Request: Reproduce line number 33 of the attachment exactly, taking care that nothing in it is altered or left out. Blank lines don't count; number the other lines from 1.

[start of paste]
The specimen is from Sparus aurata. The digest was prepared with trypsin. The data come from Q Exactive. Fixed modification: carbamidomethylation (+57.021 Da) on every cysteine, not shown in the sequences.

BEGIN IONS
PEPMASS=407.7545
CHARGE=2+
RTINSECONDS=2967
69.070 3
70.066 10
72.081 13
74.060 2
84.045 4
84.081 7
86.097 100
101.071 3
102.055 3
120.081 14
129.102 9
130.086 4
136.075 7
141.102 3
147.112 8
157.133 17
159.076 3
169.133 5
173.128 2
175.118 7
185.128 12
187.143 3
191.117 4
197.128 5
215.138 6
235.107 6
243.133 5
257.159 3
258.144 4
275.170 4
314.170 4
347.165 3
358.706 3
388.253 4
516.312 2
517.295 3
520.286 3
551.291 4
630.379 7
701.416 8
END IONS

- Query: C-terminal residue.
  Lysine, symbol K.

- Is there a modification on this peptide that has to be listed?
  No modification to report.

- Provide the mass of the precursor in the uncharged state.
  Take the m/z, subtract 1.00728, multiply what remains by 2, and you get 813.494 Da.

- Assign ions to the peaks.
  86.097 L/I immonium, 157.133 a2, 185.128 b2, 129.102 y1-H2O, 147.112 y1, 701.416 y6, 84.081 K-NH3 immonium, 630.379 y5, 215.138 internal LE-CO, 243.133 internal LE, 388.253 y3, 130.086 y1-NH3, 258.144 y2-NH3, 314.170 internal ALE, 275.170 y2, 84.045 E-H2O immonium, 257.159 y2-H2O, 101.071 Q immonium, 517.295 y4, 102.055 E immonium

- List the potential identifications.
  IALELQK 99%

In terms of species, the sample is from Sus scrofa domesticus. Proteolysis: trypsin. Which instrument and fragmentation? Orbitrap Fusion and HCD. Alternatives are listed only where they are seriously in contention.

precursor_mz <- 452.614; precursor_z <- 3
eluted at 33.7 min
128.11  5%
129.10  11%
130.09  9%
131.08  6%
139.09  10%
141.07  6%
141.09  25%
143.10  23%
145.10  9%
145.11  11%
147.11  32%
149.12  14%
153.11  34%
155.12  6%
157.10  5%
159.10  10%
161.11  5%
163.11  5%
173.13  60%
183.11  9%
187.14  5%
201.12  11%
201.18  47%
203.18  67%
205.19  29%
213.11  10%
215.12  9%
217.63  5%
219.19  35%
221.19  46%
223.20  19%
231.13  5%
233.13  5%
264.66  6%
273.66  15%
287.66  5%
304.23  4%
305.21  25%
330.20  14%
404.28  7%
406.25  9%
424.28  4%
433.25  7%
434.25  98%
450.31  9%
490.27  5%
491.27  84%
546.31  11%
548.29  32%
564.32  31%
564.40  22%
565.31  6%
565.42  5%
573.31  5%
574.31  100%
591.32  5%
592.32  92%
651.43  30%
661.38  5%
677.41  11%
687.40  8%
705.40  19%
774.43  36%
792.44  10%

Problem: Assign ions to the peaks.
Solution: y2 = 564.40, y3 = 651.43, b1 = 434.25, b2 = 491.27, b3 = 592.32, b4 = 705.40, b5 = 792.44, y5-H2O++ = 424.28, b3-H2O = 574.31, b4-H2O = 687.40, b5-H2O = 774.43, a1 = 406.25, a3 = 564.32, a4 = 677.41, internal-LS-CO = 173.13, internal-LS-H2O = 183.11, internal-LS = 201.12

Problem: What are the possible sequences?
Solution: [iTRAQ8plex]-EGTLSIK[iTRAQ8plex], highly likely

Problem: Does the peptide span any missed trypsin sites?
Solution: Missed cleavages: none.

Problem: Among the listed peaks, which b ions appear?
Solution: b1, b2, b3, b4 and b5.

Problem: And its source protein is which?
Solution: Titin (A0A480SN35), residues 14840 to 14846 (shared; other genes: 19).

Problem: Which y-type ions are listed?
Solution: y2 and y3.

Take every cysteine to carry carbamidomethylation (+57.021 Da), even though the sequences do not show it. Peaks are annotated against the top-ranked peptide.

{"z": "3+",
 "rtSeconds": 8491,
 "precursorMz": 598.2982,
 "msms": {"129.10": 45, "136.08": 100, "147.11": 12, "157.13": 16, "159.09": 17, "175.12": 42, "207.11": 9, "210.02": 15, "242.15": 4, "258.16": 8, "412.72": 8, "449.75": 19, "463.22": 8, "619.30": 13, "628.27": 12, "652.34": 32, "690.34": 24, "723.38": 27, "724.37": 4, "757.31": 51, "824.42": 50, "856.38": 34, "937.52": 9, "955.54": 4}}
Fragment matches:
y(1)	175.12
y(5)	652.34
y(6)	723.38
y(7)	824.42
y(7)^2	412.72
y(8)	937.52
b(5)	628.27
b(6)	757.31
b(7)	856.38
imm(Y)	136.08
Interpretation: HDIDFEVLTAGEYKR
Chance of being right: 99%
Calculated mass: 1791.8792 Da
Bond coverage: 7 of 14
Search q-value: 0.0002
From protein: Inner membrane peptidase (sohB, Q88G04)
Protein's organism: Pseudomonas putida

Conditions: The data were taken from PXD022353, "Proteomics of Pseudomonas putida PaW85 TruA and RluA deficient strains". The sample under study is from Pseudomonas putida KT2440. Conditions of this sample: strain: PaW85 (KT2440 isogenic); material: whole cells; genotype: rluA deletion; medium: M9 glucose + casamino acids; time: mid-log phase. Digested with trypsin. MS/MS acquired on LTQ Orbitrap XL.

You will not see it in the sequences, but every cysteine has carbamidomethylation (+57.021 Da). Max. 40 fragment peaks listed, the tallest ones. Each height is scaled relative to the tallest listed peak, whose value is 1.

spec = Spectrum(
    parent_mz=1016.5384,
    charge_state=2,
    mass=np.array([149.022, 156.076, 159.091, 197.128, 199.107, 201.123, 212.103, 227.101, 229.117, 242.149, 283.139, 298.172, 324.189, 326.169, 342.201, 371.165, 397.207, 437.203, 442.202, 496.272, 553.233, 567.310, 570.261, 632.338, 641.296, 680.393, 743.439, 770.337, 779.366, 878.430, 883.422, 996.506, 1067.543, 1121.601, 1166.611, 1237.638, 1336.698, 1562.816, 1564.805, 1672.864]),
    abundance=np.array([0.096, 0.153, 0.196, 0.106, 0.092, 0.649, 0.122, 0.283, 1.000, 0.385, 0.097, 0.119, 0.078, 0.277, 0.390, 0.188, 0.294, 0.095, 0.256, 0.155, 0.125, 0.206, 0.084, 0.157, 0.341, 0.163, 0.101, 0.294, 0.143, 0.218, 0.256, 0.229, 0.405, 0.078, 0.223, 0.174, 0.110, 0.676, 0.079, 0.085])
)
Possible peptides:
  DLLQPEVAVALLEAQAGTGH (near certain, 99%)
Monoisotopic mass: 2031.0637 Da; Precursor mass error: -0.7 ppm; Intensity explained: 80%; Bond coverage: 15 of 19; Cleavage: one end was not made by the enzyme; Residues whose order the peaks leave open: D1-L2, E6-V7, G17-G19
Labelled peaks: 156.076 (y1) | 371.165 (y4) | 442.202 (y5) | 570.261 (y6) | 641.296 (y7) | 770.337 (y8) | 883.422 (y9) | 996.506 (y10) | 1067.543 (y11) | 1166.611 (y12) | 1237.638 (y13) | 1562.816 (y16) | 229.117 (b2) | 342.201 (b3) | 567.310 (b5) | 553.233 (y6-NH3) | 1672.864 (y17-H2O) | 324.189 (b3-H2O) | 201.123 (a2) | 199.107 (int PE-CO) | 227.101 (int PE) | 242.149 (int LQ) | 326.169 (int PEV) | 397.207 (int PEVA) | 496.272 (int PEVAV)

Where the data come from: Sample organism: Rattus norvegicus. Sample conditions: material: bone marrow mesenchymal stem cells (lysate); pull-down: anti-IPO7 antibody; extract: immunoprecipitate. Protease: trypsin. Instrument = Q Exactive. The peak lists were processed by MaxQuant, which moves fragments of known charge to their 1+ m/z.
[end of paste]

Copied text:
257.159 3